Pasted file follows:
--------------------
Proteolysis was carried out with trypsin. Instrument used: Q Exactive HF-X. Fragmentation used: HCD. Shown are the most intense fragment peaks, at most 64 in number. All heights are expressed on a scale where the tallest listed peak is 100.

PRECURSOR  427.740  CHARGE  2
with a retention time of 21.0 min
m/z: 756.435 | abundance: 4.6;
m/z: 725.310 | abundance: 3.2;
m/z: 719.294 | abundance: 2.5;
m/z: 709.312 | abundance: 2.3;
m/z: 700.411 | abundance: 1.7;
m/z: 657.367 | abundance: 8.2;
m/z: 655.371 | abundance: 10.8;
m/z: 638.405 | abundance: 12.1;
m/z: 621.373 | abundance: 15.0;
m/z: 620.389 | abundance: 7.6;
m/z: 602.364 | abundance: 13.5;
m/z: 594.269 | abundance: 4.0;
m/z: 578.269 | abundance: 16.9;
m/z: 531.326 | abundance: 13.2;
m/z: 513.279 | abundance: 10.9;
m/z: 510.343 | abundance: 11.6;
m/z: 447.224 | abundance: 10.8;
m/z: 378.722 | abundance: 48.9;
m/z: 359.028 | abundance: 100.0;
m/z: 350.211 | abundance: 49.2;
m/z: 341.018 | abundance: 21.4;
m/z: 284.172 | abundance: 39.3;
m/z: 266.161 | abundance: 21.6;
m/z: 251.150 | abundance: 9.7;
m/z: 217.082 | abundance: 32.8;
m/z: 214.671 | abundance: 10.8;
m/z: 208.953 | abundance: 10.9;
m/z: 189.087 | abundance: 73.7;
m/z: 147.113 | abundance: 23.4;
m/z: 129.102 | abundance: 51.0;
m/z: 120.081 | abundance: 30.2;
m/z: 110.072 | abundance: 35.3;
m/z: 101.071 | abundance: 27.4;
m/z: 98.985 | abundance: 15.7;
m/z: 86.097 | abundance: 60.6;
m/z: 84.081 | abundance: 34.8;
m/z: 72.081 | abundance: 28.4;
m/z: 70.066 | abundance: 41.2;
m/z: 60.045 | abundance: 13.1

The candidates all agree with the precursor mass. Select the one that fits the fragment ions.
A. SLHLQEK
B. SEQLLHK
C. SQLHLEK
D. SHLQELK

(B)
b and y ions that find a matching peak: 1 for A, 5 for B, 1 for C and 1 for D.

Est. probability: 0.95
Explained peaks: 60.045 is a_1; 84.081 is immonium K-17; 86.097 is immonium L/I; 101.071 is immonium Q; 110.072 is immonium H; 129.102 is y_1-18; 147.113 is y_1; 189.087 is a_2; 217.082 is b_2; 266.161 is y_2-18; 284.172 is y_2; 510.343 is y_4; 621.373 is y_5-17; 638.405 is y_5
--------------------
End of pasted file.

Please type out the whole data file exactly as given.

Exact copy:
Proteolysis was carried out with trypsin. Instrument used: Q Exactive HF-X. Fragmentation used: HCD. Shown are the most intense fragment peaks, at most 64 in number. All heights are expressed on a scale where the tallest listed peak is 100.

PRECURSOR  427.740  CHARGE  2
with a retention time of 21.0 min
m/z: 756.435 | abundance: 4.6;
m/z: 725.310 | abundance: 3.2;
m/z: 719.294 | abundance: 2.5;
m/z: 709.312 | abundance: 2.3;
m/z: 700.411 | abundance: 1.7;
m/z: 657.367 | abundance: 8.2;
m/z: 655.371 | abundance: 10.8;
m/z: 638.405 | abundance: 12.1;
m/z: 621.373 | abundance: 15.0;
m/z: 620.389 | abundance: 7.6;
m/z: 602.364 | abundance: 13.5;
m/z: 594.269 | abundance: 4.0;
m/z: 578.269 | abundance: 16.9;
m/z: 531.326 | abundance: 13.2;
m/z: 513.279 | abundance: 10.9;
m/z: 510.343 | abundance: 11.6;
m/z: 447.224 | abundance: 10.8;
m/z: 378.722 | abundance: 48.9;
m/z: 359.028 | abundance: 100.0;
m/z: 350.211 | abundance: 49.2;
m/z: 341.018 | abundance: 21.4;
m/z: 284.172 | abundance: 39.3;
m/z: 266.161 | abundance: 21.6;
m/z: 251.150 | abundance: 9.7;
m/z: 217.082 | abundance: 32.8;
m/z: 214.671 | abundance: 10.8;
m/z: 208.953 | abundance: 10.9;
m/z: 189.087 | abundance: 73.7;
m/z: 147.113 | abundance: 23.4;
m/z: 129.102 | abundance: 51.0;
m/z: 120.081 | abundance: 30.2;
m/z: 110.072 | abundance: 35.3;
m/z: 101.071 | abundance: 27.4;
m/z: 98.985 | abundance: 15.7;
m/z: 86.097 | abundance: 60.6;
m/z: 84.081 | abundance: 34.8;
m/z: 72.081 | abundance: 28.4;
m/z: 70.066 | abundance: 41.2;
m/z: 60.045 | abundance: 13.1

The candidates all agree with the precursor mass. Select the one that fits the fragment ions.
A. SLHLQEK
B. SEQLLHK
C. SQLHLEK
D. SHLQELK

(B)
b and y ions that find a matching peak: 1 for A, 5 for B, 1 for C and 1 for D.

Est. probability: 0.95
Explained peaks: 60.045 is a_1; 84.081 is immonium K-17; 86.097 is immonium L/I; 101.071 is immonium Q; 110.072 is immonium H; 129.102 is y_1-18; 147.113 is y_1; 189.087 is a_2; 217.082 is b_2; 266.161 is y_2-18; 284.172 is y_2; 510.343 is y_4; 621.373 is y_5-17; 638.405 is y_5